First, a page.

On 19 April 1791 Mr William Guthrie, designated as son of the deceased Thomas Guthrie of Blackhouse, parish of Peterhead, executed a holograph will and testament at Mortlach leaving all his effects to Bishops Hay and Geddes. Four years later it became obvious that he was no longer fit for duty, and arrangements were made for him to leave Mortlach and retire with a servant (perhaps the ‘lad’ who had helped him through the second leg injury) to live in the attic of the chapel house at Aberdeen. John Geddes was already there, paralysed and in constant pain after taking a final leave of Scalan, and was to linger on for several years. The plan was never put into effect – William Guthrie was too weak to travel. His death was entered with precision in the records of the Scots College Rome: ‘Mortuus in Mortlach anno 1795 [1 Maii].’

Sharp Exit

The one-legged William Guthrie has quite properly – taken over this story, but there is a postscript. Two brothers, James and John Sharp, were closely associated with Scalan during the final years before the move to Aquhorties, and they came from Mortlach. James Sharp, the older by four years, was born there in 1768 and went to Rome after Scalan, whereas John spent his ten senior seminary years at Valladolid. Both were at Scalan only briefly (six months in John’s case) confirming the idea that a solid grounding in classical education was available at Huntly.

James Sharp was ordained in 1793 and went straight back to Scalan where, as ‘an agreeable and sweet-tempered lad’ (Bishop Hay’s words) he was to take some of the pressure off Andrew Carruthers. This future bishop, still to be ordained, had managed to upset almost everyone at Scalan after returning to Scotland when Douai fell into the hands of French Republicans. Both the farm manager and the housekeeper, Annie Gerard, were ready to quit, Bishop Geddes being virtually bedridden and unable to sort things out.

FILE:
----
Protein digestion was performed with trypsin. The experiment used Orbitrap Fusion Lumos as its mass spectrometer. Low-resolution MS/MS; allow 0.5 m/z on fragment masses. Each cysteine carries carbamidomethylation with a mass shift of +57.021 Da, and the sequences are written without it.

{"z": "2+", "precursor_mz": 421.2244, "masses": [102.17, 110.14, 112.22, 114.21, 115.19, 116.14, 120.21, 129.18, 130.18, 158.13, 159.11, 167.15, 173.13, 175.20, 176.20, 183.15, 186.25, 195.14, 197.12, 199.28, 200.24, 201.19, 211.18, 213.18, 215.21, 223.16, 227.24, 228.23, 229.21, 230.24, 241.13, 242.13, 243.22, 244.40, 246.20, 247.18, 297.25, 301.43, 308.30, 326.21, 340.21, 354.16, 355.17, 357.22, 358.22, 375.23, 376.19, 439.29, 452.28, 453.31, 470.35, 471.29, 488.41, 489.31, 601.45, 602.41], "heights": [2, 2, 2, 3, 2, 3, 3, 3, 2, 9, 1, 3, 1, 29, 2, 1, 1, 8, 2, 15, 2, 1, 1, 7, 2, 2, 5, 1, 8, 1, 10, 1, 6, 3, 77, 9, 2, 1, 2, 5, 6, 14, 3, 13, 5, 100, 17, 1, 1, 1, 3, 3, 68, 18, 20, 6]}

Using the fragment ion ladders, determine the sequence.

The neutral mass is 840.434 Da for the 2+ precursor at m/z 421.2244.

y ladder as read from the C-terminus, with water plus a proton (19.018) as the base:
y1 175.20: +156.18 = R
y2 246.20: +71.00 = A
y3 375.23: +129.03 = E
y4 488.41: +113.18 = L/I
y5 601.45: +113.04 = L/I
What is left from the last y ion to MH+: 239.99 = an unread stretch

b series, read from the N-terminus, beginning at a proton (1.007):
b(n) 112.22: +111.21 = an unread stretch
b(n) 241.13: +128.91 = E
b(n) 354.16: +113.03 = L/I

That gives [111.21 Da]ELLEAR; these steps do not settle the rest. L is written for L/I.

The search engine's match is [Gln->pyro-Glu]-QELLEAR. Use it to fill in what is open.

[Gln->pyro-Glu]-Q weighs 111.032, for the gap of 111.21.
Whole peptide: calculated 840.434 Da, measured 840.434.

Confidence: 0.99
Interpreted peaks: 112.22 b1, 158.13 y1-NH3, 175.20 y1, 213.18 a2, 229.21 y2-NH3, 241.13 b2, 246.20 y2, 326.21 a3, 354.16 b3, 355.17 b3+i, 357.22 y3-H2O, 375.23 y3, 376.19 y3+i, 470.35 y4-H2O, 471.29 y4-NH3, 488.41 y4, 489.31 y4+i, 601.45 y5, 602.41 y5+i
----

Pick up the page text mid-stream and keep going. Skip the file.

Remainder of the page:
Soon after the sweet-tempered lad arrived all this changed. Both John Geddes and the high-handed Carruthers left for the Castlegate of Aberdeen, the one to endure a five-year purgatory of immobility and pain, the other to finish his studies. Then John Sharp came back from Spain in 1795, and it was under these two young priests tha t the last boys were educated at Scalan. James was superior of the seminary and John the only other’ professor’ – a title which made more sense when he held it at Aquhorties. Both brothers ended their lives at Blairs, and so are connected with all three seminaries.

James Sharp remained at Scalan for another eight years as priest for the Braes of Glenlivet. Mass continued to be said in the chapel which has recently been saved from further ruin until a more convenient site was found at Lettoch. Mr Sharp’s early education in the town of Huntly, dose to Mortlach, may explain why he was known as one of the first Catholic priests to make a point of speaking King’s English in preference to ‘the auld Scots tongue’. Dean and Taitt have suggested that he introduced the wallpaper.

Taken with kind permission of Mike Morrison from Scalan No.15, 1997